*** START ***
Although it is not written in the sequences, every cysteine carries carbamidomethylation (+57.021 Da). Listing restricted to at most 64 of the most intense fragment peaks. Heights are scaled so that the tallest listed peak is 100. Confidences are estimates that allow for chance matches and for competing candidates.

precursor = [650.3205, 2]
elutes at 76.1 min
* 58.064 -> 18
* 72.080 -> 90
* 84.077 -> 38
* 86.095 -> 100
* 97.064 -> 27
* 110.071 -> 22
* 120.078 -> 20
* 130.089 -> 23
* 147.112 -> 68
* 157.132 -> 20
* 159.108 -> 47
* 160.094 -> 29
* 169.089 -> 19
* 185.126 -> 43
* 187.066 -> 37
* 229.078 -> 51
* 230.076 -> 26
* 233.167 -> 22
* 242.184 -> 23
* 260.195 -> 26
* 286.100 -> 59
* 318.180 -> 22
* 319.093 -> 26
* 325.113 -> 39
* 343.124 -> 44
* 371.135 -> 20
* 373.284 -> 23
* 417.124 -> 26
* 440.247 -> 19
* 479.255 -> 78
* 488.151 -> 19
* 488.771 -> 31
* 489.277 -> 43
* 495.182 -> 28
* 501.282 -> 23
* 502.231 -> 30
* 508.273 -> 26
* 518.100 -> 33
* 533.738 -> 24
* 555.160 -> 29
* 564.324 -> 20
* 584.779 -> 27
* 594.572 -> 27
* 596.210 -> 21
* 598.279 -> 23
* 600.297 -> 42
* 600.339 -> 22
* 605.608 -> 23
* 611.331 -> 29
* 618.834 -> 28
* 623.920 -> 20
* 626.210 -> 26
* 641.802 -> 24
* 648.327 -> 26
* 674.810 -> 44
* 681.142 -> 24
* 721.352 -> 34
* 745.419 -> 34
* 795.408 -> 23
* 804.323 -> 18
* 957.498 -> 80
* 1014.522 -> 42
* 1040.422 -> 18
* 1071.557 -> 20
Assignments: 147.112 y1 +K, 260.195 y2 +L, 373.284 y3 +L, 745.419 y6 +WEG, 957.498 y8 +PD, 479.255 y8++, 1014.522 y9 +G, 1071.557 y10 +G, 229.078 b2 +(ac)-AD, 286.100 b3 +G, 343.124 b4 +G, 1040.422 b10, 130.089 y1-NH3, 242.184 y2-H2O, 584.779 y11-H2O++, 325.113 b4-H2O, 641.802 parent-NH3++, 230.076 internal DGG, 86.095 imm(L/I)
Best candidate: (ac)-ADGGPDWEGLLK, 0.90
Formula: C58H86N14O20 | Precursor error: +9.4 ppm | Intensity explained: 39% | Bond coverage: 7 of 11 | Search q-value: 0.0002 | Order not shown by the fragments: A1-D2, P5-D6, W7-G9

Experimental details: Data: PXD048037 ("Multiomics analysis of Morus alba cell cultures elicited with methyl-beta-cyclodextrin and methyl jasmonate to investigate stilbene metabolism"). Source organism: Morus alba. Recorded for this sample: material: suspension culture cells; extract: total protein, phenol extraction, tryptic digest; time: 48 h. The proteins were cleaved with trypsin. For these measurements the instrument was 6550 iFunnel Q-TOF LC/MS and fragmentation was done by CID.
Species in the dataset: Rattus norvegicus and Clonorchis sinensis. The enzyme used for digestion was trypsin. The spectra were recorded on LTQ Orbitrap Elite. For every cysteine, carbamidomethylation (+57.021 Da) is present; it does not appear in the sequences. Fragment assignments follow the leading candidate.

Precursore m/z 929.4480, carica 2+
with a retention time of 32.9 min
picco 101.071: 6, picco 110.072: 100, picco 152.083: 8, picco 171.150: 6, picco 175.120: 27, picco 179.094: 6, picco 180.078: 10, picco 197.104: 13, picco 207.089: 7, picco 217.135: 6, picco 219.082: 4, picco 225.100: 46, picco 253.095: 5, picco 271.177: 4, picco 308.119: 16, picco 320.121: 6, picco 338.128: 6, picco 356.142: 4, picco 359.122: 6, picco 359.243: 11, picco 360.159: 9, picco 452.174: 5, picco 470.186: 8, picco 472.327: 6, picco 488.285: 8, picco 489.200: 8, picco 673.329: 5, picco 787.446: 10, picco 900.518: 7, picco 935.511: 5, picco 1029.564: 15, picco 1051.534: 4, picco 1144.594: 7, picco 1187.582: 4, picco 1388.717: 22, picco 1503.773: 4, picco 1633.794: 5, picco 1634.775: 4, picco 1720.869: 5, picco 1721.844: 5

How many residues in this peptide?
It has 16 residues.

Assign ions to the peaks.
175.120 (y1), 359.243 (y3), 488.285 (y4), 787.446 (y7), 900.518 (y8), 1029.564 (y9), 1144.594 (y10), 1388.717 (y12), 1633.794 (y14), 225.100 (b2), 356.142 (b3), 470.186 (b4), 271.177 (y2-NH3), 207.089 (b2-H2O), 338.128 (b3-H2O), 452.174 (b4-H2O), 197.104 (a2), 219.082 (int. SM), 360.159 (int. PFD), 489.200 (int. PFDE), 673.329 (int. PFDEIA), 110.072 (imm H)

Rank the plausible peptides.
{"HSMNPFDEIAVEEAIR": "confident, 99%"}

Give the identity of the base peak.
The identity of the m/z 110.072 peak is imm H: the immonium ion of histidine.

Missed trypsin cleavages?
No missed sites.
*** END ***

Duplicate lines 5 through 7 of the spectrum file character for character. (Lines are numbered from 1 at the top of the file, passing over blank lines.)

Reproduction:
* 72.080 -> 90
* 84.077 -> 38
* 86.095 -> 100